Sarah Sambles has an incredible resume. She started her career as a marketing consultant back in 1999, advising global technology companies on their marketing and PR strategy. After having kids, she went freelance, working with clients from industries as varied as non-profit, services, education, construction, real estate, retail, and senior living. She offered strategic marketing, PR, branding, copywriting, website direction and content creation.
Then, in 2012, while still freelancing, she started writing my first children’s fiction book. As she embarked on this fiction-writing journey, she quickly became aware of my need for a community. She met so many other authors who loved the writing but hated the marketing. This was her light bulb moment and what launched her career as both a writer and author partner.
What is your book craft? I help writers (and coaches) get clear on their brand story so their audience pays attention. I offer coaching (private, group, workshops, online & in-person), copywriting and editing services. I help clients create a strong brand, write great websites, create engaging emails, write excellent blog posts, and launch their books and services to the right audience.
How did you get started offering these professional services? I started out as a marketing consultant in 1999 and got my marketing qualifications while advising global technology companies. When I started writing my first middle grade manuscript in 2012, the corporate world started losing its pull, but it helped pay the bills. I wanted to play in the fiction writing playground so when a friend put me in touch with a local YA writer, I jumped at the opportunity to meet for coffee. Afterwards I couldn’t get to sleep, and it wasn’t because of the caffeine. It was because a possibility was buzzing. In sharing our experiences, I realized this writer had the same struggles as all the other writers I was meeting. She loved the writing, but she hated the marketing. She’d invested in her craft, put in the hours and nearly completed her manuscript, but she was dreading the moment when she had to start putting it out there. As we chatted, I had a light bulb moment. I had helped big corporations figure out how to get their products, messages and services in front of potential customers. I’d studied marketing. I’d gained a qualification in public speaking. I’d spent time teaching.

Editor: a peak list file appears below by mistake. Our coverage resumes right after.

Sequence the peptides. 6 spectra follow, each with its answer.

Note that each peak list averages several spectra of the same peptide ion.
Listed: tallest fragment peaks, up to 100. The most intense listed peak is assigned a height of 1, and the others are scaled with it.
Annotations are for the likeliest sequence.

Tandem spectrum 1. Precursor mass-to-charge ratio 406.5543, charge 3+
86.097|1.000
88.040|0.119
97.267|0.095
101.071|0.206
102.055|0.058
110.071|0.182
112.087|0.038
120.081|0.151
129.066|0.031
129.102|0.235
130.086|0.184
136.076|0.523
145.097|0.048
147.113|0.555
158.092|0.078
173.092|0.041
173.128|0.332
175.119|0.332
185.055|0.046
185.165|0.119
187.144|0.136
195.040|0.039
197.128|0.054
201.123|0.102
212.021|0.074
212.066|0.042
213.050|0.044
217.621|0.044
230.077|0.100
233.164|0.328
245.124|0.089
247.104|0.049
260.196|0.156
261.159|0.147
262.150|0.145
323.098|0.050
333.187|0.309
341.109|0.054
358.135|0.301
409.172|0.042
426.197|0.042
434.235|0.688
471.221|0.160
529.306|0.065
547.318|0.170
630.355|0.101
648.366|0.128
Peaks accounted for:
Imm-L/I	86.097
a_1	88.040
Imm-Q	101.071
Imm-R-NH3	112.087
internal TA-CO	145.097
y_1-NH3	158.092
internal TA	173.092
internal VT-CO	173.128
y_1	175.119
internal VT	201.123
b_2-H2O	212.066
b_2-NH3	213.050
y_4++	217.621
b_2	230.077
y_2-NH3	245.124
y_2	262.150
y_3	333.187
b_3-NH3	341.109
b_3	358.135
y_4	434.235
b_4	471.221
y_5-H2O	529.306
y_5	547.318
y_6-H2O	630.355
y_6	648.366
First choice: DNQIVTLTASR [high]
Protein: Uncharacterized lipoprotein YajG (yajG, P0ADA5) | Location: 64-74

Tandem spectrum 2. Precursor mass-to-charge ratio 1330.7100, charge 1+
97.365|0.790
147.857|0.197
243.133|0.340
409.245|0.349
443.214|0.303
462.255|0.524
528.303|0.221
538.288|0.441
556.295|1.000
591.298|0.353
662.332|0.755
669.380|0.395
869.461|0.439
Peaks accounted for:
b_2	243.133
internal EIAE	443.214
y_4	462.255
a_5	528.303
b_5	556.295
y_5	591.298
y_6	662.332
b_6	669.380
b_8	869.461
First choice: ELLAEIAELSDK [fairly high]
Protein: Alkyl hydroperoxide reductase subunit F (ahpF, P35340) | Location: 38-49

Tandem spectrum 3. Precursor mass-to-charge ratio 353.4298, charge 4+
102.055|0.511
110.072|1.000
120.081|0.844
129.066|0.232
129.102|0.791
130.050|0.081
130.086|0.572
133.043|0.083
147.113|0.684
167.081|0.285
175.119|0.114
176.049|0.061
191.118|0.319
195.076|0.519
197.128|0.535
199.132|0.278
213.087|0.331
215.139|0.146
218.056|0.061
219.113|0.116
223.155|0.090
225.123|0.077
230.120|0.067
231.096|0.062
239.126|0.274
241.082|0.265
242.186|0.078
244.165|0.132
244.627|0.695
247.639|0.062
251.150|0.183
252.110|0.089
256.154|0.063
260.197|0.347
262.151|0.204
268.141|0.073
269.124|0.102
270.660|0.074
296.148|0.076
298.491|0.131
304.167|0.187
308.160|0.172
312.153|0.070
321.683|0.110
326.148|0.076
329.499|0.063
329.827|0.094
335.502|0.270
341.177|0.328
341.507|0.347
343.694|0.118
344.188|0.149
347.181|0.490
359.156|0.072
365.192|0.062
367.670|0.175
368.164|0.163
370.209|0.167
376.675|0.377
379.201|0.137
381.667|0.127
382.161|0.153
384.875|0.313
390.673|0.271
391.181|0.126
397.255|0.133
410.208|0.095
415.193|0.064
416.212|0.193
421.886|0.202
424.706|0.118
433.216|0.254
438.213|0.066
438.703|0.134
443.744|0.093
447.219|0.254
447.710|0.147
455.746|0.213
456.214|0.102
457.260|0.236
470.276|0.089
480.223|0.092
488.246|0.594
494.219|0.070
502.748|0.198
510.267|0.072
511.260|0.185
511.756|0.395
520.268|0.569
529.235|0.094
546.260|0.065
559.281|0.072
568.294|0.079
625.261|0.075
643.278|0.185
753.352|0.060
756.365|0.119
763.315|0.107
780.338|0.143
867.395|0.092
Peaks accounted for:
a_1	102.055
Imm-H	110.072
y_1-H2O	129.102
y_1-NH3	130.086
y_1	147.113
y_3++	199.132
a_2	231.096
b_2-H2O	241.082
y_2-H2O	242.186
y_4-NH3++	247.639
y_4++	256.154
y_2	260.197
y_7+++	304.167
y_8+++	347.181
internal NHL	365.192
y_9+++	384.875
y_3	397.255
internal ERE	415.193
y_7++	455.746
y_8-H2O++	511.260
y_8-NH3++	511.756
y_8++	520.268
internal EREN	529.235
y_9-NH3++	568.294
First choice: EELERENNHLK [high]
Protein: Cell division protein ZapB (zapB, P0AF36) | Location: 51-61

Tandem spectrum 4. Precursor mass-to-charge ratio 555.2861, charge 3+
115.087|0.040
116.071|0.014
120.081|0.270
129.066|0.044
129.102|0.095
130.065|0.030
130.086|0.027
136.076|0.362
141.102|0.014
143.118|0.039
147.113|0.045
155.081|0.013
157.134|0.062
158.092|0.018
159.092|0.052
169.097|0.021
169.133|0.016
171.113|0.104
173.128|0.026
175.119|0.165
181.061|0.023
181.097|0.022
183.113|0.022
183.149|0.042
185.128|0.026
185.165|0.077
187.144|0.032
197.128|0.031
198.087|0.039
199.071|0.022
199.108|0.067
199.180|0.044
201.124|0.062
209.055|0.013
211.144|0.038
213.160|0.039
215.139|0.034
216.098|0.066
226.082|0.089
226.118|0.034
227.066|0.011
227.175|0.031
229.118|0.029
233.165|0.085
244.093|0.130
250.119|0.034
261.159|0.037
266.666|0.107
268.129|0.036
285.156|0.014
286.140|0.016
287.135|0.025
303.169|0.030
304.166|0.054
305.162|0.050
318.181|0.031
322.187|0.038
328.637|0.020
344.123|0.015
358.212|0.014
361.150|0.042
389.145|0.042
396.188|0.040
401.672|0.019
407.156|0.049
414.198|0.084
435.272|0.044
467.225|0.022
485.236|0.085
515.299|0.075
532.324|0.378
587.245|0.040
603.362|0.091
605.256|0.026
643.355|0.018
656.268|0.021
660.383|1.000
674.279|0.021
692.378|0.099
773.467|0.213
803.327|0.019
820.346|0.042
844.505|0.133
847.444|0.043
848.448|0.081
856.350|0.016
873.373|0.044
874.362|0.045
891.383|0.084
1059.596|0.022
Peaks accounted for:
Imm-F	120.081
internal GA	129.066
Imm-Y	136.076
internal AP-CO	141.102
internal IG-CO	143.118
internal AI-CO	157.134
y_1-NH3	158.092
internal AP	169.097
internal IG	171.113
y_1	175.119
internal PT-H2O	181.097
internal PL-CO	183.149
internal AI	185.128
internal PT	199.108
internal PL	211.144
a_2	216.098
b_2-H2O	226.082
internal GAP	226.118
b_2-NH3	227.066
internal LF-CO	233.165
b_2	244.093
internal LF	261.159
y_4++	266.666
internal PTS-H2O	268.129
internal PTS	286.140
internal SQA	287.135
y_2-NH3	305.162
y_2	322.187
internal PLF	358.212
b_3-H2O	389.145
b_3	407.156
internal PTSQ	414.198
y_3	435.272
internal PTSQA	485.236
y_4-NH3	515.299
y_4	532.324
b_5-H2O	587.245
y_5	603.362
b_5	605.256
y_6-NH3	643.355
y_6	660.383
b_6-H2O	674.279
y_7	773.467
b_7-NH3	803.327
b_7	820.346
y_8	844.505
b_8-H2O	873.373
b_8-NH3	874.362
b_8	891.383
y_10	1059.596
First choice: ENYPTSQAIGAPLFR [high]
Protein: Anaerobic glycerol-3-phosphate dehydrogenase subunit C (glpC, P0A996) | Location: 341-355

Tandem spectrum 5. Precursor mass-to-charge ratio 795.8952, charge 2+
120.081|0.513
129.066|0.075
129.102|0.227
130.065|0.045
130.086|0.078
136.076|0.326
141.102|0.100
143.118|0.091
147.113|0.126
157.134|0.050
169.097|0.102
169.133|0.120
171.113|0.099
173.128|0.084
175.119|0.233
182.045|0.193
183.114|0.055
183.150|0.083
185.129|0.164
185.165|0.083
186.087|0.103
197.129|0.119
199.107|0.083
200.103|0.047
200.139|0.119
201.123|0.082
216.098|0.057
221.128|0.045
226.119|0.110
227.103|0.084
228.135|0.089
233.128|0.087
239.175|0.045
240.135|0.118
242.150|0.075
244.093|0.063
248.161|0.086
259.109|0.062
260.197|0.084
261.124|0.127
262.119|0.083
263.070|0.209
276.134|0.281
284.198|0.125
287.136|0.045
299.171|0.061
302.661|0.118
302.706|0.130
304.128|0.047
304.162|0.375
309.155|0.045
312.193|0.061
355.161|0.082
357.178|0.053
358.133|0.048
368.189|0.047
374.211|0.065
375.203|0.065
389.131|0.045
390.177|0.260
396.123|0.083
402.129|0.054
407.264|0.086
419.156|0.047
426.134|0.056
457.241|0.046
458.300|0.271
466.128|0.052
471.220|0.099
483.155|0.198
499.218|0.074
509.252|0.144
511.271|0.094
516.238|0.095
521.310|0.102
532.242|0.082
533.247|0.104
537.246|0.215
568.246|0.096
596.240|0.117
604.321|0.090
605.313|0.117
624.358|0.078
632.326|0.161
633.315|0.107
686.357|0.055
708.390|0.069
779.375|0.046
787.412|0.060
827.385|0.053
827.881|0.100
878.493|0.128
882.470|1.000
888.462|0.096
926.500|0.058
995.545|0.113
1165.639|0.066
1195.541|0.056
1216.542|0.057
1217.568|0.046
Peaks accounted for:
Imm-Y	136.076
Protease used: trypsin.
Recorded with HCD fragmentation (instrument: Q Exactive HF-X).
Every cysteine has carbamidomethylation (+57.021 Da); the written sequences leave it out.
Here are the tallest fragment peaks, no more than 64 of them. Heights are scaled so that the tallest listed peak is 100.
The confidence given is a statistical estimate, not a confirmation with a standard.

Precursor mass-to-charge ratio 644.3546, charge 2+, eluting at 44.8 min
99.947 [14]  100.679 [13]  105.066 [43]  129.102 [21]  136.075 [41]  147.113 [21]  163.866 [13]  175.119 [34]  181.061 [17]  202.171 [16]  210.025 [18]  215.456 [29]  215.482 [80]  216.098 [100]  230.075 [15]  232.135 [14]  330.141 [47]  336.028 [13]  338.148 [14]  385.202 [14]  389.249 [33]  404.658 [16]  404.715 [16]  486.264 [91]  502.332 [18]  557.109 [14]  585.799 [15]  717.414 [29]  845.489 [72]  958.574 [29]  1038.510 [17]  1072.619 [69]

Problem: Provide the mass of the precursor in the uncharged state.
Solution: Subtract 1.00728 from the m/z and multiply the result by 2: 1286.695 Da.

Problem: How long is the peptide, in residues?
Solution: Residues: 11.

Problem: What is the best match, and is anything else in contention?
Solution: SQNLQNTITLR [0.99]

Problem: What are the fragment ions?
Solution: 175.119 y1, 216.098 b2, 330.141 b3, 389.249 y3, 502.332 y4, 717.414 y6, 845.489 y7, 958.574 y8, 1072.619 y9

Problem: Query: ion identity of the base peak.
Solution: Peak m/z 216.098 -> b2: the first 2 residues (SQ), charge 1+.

What if I could bring together all the things I loved – writing, communications, coaching – and help writers gain the confidence and skills to talk about their work effectively and authentically? So, bit by bit I started blogging, running workshops, and coaching writers.
What fulfills you most about working with your clients? Seeing clients grow in confidence and clarity. Watching them when they have an ‘aha’ moment and realize how they want to present themselves or how they can reach their audience. Seeing clients gain fresh motivation to get their work out there, and realize they have the freedom to market themselves in a way that makes sense for them. Reading an author’s new website, bio or jacket copy and noticing how clear it is.
What is the ROI that your clients can look forward to by working with you? Copy that is clear and helps you sell your books and services. Clarity, confidence, focus, motivation, and a plan for how to reach your audience. After taking one client through my brand story and copywriting framework, she launched her website and it now gets her inquiries on a weekly basis. Another client started blogging again and sending weekly newsletters. Now his name – and words – are getting in front of his readers every week. Another client is finishing his first manuscript and preparing to publish it this year.